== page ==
Could one Development Team working on a single product have two different Scrum Masters for this product?
If not, Would this be a good reason to document a ScrumBut using (ScrumBut)(Reason)(Workaround) to make the exception visible to senior management?
What purpose would having 2 scrum masters serve?
Why would 2 people be needed to do 1 persons job?
There should only be 1 scrum master for each Scrum Team.
I would recommend reading the scrum guide to help understand what the role of the scrum master is.
Well, one obvious purpose would be to have the second scrum master as a trainee, so he can learn what the job implies. I was considering doing this actually.
I see that you have had some formal training in Scrum (outside of Scrum.Org or the ScrumAlliance). If you don't mind me digging a little deeper, can you first confirm whether Scrum allows for multiple Scrum Masters' on 1 Scrum Team?
What you're asking may not be a "ScrumBut" -- it may be a "ScrumNot"
I can think of an exception to your scenario ,as a ScrumNot (or perhaps "Other") but I'd like to get some more insights to your scenario first.
> Could one Development Team working on a
> single product have two different Scrum
> Masters for this product?
Many people in a Development team may demonstrate Servant Leadership, but a Scrum Team should have only one Scrum Master at any given time.
Certain risks can be expected to arise if there were to be multiple Scrum Masters on one team. Can you identify what the risks might be?
First of, Thanks for your feedback and responses.
A little background ...We got into this precarious situation as part of poor transition and succession planning. The brief transition plan of shadowing a Scrum Master has turned into months leading to becoming an "informal" defacto on this particular internal software product (1 PO only).
My bigger concern is I'm noticing increasing signs of approval within senior management with this structure formation.
I wish to bring this SCRUMNOT (Thanks, Nitin was not aware of this construct) practice to an end before it becomes an acceptable norm/culture.
Having two masters cannot be a good thing. Ian, some risk include lower team morale, conflicting direction, strain on time-boxing, emergence of power struggle and eventual reduction of business value.
I'm hoping to provide senior management with a stronger and compelling case to nip it in the bud.
Yes, This is a "ScrumNot" bordering on "Other."
I would consider talking to both the Scrum Masters' (SM) in this case, and get a consensus to the scenario from them.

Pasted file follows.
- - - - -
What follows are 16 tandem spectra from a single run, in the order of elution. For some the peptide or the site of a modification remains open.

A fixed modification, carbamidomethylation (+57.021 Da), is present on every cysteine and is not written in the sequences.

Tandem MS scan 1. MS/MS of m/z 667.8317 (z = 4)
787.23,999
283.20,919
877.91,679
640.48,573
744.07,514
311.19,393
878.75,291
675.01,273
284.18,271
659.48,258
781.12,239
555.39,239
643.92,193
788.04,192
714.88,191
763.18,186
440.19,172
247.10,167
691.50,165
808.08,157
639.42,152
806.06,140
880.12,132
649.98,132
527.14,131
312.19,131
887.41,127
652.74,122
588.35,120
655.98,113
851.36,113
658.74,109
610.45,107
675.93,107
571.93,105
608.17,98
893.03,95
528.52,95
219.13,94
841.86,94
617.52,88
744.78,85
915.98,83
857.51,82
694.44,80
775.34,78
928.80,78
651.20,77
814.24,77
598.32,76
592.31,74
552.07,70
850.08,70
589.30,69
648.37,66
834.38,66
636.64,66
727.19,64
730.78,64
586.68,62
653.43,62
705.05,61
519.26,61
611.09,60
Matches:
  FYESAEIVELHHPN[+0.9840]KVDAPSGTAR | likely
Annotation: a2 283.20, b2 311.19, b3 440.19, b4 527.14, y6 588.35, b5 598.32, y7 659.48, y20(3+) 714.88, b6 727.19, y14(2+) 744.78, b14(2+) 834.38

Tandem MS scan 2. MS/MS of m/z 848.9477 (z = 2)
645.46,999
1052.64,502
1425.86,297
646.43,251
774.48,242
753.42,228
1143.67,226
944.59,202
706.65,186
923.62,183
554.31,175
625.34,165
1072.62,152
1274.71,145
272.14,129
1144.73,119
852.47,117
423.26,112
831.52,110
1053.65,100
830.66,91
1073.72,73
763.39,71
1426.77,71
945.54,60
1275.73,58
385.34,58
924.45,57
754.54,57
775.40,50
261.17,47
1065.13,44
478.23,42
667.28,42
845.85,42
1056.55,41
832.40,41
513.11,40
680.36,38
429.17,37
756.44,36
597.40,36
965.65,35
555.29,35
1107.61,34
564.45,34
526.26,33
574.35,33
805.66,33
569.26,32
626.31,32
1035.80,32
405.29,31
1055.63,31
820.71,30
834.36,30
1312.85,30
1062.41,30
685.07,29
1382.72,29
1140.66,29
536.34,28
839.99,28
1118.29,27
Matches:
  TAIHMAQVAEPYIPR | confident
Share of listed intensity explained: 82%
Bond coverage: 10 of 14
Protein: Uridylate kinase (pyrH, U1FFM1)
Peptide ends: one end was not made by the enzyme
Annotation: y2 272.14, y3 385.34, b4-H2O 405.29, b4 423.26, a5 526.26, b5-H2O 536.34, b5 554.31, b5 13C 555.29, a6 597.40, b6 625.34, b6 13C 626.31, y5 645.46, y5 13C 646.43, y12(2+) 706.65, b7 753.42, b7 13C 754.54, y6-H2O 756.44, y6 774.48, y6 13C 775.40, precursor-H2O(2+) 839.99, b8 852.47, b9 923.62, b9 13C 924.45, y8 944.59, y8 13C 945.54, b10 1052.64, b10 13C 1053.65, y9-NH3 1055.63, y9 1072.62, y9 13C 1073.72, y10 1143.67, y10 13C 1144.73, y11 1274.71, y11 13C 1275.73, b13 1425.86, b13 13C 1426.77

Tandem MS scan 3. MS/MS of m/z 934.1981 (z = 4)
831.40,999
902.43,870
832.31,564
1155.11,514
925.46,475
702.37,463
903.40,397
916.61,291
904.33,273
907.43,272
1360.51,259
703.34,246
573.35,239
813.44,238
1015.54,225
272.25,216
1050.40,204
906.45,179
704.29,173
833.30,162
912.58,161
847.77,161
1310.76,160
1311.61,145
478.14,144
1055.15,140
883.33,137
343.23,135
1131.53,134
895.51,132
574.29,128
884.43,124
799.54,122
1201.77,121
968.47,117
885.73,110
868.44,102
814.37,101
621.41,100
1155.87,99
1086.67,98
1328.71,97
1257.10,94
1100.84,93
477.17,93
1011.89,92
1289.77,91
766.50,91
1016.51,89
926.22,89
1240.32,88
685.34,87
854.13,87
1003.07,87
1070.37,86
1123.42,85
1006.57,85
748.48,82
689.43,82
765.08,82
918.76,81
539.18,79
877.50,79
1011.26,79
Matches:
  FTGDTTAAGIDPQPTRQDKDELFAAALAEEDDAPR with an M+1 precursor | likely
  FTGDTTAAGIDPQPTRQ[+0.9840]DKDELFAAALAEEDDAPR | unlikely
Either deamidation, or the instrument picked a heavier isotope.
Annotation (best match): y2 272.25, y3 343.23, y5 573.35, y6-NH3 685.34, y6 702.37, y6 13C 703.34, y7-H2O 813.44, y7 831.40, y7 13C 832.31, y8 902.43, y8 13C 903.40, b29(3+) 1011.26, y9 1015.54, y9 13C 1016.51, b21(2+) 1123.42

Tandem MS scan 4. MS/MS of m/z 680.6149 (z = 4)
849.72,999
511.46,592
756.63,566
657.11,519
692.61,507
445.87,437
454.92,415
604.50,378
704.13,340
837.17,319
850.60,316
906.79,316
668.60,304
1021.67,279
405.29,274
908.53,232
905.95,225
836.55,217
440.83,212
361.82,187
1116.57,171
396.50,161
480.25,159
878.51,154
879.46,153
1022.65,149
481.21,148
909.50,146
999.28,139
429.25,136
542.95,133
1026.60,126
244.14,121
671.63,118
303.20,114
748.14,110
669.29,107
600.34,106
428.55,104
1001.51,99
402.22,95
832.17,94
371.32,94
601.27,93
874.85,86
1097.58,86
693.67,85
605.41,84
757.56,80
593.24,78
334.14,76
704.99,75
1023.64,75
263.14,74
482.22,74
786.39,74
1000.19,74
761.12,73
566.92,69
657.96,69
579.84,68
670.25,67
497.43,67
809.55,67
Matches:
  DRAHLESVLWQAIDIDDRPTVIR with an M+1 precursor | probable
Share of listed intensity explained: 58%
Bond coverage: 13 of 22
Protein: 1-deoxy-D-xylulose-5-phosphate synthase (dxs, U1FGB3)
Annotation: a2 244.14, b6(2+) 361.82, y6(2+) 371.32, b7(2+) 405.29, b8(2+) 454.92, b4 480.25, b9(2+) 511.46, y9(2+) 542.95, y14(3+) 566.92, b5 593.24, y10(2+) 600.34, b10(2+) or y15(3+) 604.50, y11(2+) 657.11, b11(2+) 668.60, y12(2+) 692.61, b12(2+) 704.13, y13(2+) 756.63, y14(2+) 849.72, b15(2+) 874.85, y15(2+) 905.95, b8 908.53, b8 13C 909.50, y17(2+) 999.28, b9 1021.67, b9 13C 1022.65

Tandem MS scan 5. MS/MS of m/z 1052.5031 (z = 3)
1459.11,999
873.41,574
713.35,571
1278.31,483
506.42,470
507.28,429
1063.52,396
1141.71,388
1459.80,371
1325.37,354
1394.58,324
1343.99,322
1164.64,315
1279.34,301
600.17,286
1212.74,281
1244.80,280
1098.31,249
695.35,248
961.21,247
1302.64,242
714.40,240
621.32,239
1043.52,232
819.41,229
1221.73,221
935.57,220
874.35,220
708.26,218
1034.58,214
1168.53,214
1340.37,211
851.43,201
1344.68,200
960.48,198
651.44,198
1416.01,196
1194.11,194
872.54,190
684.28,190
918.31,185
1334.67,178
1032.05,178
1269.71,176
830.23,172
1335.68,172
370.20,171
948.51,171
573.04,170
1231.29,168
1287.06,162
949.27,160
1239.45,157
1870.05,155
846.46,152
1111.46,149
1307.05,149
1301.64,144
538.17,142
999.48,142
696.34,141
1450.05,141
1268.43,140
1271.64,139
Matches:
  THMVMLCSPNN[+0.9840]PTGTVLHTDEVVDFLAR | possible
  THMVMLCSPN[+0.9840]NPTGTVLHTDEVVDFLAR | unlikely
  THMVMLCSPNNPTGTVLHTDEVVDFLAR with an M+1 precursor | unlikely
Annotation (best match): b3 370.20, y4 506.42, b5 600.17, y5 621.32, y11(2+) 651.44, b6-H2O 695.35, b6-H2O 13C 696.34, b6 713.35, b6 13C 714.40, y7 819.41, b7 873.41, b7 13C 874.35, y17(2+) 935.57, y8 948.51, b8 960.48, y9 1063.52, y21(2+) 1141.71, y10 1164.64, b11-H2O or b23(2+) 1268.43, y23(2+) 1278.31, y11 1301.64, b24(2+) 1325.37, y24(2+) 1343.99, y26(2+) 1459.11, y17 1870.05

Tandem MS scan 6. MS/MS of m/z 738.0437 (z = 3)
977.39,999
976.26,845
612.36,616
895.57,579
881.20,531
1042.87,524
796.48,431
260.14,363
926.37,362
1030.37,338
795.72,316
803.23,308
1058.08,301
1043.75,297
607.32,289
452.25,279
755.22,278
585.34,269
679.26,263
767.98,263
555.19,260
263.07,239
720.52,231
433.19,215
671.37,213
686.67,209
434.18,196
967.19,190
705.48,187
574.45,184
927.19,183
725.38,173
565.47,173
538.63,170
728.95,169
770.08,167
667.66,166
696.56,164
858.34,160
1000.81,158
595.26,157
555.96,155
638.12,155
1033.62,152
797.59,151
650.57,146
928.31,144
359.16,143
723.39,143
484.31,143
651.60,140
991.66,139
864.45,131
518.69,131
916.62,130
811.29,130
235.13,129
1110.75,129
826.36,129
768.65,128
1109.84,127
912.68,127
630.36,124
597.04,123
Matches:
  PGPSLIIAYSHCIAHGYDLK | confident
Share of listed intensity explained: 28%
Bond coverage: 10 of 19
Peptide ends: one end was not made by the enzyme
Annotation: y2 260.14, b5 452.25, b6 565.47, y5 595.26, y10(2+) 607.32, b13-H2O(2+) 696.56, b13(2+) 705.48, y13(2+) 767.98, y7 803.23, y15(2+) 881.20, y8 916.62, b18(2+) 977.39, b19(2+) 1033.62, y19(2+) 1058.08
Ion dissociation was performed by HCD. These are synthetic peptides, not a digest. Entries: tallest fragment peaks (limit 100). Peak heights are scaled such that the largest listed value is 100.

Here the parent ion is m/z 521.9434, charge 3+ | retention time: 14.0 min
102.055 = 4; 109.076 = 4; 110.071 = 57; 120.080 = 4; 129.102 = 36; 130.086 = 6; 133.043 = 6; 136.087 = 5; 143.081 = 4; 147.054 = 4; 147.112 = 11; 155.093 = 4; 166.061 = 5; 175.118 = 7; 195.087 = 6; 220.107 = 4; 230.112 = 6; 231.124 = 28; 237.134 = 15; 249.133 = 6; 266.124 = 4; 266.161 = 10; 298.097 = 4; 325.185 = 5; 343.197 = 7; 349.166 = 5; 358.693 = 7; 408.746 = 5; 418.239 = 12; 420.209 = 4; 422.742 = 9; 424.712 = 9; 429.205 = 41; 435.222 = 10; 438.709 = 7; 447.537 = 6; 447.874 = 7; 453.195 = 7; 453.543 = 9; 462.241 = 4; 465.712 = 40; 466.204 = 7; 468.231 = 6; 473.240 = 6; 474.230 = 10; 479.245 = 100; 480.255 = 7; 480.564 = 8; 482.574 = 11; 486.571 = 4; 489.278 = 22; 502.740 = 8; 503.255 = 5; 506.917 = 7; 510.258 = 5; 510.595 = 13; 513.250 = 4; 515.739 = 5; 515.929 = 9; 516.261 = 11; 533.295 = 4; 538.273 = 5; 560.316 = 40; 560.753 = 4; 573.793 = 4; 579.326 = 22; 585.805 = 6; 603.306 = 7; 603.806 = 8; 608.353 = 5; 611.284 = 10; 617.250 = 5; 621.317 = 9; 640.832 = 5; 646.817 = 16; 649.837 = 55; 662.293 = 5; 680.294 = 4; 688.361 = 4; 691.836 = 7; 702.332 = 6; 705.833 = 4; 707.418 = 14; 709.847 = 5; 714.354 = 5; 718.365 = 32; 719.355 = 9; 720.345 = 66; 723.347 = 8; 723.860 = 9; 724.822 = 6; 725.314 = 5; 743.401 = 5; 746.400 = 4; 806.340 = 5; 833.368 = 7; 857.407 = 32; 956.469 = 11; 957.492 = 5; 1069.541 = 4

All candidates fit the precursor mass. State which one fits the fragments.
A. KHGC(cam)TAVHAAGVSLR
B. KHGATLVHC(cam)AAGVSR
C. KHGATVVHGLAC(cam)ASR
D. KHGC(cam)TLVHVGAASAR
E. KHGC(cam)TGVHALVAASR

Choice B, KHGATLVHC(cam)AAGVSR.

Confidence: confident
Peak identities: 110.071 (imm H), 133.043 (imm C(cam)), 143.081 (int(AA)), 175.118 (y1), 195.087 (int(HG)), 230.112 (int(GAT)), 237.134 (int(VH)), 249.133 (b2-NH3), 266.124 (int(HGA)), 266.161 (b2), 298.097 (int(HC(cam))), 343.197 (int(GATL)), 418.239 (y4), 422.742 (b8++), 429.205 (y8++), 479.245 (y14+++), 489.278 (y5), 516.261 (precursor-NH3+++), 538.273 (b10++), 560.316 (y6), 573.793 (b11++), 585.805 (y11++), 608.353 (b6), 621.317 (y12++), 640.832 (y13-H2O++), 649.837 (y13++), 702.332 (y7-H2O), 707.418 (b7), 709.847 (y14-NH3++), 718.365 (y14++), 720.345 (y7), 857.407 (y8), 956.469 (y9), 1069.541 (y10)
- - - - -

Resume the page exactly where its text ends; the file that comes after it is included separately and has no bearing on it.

(i.e. are they of the opinion that both can serve as a SM?)
I do not know your role on the Scrum Team, but would ask them both to approach the people who formulated the Team to figure how temporary this "shadowing" was intended?
"I'm hoping to provide senior management with a stronger and compelling case to nip it in the bud"
Here's possibly one good compelling case
Scrum.org and Scrum alliance and scrum.inc were aligned the scrum guide from Sep 2014.
If it came from either organisation could be worth asking who decided on two SM if its scrum your really adopting
(or intending to adopt) Scrum as its a common guide its one set of rules, which one did for your organization?
This comes from a transition so a change to the business, what reasoning did the transition team come up with for two SM, as it the rules are binding if its a pure Scrum deployment.
This Guide contains the definition of Scrum.
This definition consists of Scrum’s roles, events, artifacts, and the rules that bind them together.
SCRUM is a flexible framework with intentional gaps to allow it to be modelled to your organisation. SCRUM is mechanical (think of it as an engine) and a means to achieve agility (take you from A to B to C .. etc )– the definition of agility (the end state) varies from organisation to organisation. Anything interfering with its mechanics (the engine) is holding back SCRUM from enabling agility in your organisation – this is when you get your ScrumBut/ScrumNot book out. In this scenario ScrumBut/ScrumNot isn’t relevant. Succession planning is a key process in organisations around motivating individuals and identifying the future leaders of the organisation and this is what your are doing.
Focus on coaching the senior management teams on the SM role, SCRUM and Agile and how it enables agility in organisations. You are naturally doing a coaching role so why not position yourself as a coach and ensure that the “trainee SM” simply becomes the “SM” – the point here is to remove the “trainee” title so that he/she can play an effective SM role within the team with you playing a supportive coaching role.